The controls are amazingly simplistic considering the sheer number of acrobatic moves at Faith’s disposal. The left shoulder buttons are the only two buttons you’ll require to pull off most of the actions, with the right bumper subbing in for a few of the more advanced moves. The right trigger is used for melee actions and the face buttons are there for actions like disarming guards, interacting with the game world and activating reaction time. The first-person perspective is effective in driving home the physicality of the various acrobatic maneuvers, though it would have been nice to have access to a third-person camera at times, if only for action replays.
The single player campaign clocks in at around 7 hours total, after which you can try to Speed Run through entire levels or jump into the Time Trial mode, both of which feature leaderboards. The Time Trial mode is arguably the best part of Mirror’s Edge as it ditches the linear level design in place of open obstacles courses. The goal is to pass through each of the checkpoints and reach the end of the course as fast as possible. The key here is you don’t have Runner Vision so you can take whatever path you believe is the quickest, as long as you run through the checkpoints. These Time Trials offer a sense of freedom that is inherent to the concept of the game but doesn’t always come through in the Story mode due to the linear nature of the levels. Hopefully we’ll get more of these Time Trials as downloadable content post-release.
Mirror’s Edge is quite interesting from an artistic standpoint. It takes place in a city governed by a totalitarian regime so the environments are sterile, often offering but a single primary color against an otherwise pale landscape. When you’re outdoors it’s not as noticeable but when you’re indoors, the world appears downright unlived in. Doesn’t anyone reside in this city other than police officers? You can’t help but ask yourself that question as you run through deserted malls, office complexes and subway terminals. Could you imagine if you had to perform Parkour in these locales while avoiding civilians? Or maybe they’d just get in the way. The story is primarily told through cutscenes between missions that are presented in a sort of 2D flash animation. They’re well made and well acted but when these scenes lead into in-game, real-world looking levels, the transition can be a little disjointing. No complaints about the soundtrack though, which features one of the best original theme songs this year, along with several great remixes.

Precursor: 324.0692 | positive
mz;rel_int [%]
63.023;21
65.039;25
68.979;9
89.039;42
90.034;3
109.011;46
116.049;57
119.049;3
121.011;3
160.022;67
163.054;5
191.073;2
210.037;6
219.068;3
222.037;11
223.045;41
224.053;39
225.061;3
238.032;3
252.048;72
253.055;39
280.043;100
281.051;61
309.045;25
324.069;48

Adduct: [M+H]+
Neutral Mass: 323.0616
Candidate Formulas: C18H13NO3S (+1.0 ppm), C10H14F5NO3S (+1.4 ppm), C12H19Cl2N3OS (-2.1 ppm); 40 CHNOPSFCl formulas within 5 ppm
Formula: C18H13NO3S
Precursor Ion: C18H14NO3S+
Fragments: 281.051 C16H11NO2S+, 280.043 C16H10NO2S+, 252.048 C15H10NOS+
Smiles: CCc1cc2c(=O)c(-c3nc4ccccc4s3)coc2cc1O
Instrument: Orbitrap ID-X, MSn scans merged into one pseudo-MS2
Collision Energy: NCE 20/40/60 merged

First Dead Space and now Mirror’s Edge. Kudos to EA for continuing to diversify their portfolio with more original intellectual properties, and hats off to DICE for showing tremendous ambition in creating this Parkour-inspired action game. Rumor has it we can expect Mirror’s Edge to become a trilogy. If that’s the case, perhaps in the next installment they’ll even out the peaks of exhilaration and valleys of frustration, and nail that sense of freedom in the Time Trials that’s somewhat lacking in the Story mode. As it stands, even though it doesn’t stick the landing every time Mirror’s Edge is a leap in the right direction.